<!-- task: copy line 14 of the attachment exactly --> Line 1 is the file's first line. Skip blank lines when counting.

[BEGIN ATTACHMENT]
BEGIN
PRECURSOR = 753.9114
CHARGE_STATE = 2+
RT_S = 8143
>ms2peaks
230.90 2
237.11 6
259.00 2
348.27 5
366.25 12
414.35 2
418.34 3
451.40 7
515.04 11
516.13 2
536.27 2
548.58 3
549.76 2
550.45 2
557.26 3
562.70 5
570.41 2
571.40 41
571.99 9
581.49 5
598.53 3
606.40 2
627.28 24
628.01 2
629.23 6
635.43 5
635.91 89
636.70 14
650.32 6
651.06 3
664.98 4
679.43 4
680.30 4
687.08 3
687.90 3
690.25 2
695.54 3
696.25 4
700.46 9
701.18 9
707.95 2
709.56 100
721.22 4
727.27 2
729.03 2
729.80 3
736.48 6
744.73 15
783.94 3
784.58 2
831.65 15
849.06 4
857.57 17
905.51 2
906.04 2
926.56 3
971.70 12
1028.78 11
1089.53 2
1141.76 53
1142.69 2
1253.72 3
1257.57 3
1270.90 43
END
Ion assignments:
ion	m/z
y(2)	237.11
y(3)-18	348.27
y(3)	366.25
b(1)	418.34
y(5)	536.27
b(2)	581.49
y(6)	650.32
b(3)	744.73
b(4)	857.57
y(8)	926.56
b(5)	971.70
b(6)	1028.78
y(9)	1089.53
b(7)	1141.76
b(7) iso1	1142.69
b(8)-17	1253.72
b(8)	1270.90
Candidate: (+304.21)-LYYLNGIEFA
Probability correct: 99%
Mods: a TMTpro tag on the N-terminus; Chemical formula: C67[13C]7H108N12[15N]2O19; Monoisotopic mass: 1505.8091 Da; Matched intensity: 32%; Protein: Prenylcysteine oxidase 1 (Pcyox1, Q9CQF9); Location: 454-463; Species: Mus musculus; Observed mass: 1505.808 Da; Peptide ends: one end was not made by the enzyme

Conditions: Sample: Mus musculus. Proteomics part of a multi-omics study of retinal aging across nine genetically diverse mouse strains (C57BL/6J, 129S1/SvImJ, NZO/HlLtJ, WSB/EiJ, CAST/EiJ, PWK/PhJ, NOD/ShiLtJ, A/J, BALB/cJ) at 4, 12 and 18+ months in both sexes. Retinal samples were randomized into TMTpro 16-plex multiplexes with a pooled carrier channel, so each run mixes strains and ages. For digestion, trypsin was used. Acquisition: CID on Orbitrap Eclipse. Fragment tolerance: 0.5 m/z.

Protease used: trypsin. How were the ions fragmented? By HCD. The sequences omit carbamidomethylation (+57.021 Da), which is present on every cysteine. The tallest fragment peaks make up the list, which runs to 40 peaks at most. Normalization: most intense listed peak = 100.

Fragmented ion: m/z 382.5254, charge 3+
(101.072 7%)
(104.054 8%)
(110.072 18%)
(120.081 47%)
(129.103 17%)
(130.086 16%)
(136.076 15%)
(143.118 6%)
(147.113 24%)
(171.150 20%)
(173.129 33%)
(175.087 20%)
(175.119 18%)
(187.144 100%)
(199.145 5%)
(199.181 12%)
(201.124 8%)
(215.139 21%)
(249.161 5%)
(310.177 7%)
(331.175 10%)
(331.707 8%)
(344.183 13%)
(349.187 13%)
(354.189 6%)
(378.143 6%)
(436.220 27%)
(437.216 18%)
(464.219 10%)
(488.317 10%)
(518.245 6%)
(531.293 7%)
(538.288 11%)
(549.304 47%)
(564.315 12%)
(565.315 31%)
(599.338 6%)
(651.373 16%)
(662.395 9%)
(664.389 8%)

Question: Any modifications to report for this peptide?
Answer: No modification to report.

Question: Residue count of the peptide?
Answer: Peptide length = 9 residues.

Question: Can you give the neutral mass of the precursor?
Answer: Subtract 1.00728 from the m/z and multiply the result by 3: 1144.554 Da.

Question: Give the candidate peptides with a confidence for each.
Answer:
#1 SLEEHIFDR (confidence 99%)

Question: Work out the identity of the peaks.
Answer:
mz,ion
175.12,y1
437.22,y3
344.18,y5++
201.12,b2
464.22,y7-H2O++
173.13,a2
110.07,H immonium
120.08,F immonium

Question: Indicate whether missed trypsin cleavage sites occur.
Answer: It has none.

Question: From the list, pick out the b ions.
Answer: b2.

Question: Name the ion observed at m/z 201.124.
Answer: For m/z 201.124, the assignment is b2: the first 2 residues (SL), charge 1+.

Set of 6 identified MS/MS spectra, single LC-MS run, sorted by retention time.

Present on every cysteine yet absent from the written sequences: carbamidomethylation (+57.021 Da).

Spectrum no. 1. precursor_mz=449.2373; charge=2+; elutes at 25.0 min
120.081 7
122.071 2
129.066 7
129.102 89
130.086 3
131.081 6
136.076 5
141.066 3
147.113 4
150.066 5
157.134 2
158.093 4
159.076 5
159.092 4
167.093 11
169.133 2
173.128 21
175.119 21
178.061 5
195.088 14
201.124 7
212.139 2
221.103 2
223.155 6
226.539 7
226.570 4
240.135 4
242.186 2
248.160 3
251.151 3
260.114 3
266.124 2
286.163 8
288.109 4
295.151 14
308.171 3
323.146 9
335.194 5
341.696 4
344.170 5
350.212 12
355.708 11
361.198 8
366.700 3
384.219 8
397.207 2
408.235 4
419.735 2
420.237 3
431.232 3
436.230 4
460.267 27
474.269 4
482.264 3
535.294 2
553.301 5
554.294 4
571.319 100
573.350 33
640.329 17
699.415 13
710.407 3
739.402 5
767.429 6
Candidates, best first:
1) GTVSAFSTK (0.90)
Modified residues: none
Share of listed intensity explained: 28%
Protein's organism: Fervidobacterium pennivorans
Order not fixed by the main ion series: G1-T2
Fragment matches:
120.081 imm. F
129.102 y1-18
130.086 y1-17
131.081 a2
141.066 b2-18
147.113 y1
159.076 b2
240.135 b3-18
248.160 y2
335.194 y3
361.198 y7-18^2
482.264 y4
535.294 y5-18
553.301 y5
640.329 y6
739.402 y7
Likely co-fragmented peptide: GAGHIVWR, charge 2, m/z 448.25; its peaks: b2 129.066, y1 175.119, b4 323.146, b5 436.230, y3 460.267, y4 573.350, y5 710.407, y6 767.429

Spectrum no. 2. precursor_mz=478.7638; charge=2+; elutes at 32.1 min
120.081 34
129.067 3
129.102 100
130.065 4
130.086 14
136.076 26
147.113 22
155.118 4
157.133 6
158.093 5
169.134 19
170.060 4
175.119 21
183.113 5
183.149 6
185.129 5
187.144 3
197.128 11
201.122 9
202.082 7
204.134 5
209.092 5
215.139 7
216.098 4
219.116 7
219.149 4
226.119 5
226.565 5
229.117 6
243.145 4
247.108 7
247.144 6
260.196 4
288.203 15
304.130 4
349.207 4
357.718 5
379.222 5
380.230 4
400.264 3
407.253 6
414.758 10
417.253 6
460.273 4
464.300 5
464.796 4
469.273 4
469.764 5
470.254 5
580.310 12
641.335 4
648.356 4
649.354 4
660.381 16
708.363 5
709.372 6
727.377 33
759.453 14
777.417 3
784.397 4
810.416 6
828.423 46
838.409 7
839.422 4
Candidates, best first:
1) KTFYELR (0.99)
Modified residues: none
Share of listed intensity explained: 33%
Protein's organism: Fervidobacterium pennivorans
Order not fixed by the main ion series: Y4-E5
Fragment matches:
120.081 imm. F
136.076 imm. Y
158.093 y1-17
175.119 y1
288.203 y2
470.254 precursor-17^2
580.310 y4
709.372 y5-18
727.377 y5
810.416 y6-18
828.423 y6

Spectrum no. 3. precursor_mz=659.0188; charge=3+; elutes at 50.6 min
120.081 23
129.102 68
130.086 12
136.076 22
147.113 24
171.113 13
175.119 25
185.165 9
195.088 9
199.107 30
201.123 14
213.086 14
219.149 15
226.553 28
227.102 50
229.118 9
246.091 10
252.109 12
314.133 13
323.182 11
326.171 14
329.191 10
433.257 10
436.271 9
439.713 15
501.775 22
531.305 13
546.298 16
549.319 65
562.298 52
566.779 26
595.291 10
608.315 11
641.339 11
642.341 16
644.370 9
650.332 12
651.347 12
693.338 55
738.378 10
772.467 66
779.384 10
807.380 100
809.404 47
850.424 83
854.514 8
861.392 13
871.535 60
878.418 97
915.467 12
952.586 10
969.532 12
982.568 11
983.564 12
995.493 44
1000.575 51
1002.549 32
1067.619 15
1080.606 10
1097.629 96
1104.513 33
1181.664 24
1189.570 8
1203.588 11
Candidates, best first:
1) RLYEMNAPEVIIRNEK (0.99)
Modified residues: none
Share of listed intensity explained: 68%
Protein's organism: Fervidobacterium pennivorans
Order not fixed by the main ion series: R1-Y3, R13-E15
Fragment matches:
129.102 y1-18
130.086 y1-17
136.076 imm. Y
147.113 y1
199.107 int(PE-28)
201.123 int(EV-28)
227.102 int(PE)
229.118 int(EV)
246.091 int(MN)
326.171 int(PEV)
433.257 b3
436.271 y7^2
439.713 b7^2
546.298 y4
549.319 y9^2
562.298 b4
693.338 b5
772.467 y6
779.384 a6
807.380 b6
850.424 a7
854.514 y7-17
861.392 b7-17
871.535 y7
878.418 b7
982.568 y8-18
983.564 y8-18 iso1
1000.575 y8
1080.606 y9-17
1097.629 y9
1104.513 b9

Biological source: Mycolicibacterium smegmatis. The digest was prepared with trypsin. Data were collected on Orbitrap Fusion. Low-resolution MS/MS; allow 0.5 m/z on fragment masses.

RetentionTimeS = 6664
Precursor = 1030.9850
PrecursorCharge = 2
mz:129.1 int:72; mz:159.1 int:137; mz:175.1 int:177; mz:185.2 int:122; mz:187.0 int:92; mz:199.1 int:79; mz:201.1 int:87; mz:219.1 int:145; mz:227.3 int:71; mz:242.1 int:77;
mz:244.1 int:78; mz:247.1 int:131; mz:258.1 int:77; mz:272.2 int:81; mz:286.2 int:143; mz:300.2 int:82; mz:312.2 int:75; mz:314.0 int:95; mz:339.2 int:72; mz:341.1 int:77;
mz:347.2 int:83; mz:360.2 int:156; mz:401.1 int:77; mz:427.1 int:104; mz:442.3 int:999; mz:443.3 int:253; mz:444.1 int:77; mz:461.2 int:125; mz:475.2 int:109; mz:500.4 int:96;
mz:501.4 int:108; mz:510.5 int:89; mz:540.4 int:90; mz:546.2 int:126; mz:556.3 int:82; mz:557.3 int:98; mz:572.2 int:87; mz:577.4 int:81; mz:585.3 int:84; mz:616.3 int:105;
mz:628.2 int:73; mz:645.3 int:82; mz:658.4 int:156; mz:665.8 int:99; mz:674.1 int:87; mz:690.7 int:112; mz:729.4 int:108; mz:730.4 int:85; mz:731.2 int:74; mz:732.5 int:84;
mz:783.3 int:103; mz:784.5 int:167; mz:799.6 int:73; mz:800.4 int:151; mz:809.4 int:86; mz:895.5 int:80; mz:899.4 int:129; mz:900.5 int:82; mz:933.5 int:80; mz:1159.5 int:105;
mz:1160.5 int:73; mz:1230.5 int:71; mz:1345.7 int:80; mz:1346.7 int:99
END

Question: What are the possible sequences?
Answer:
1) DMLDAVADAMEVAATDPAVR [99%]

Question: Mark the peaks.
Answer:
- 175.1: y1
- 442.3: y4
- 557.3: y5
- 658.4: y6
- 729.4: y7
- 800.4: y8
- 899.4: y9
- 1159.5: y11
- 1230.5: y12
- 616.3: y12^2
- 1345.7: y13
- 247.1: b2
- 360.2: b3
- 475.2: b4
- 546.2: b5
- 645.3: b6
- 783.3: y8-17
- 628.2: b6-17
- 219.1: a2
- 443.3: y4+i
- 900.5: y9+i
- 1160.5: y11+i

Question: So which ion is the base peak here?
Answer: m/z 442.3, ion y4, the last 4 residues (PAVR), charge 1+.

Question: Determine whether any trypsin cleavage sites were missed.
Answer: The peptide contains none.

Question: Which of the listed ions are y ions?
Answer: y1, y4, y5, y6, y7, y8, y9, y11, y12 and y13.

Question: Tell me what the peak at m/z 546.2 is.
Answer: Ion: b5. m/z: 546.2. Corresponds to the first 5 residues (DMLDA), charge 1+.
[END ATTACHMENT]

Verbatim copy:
515.04 11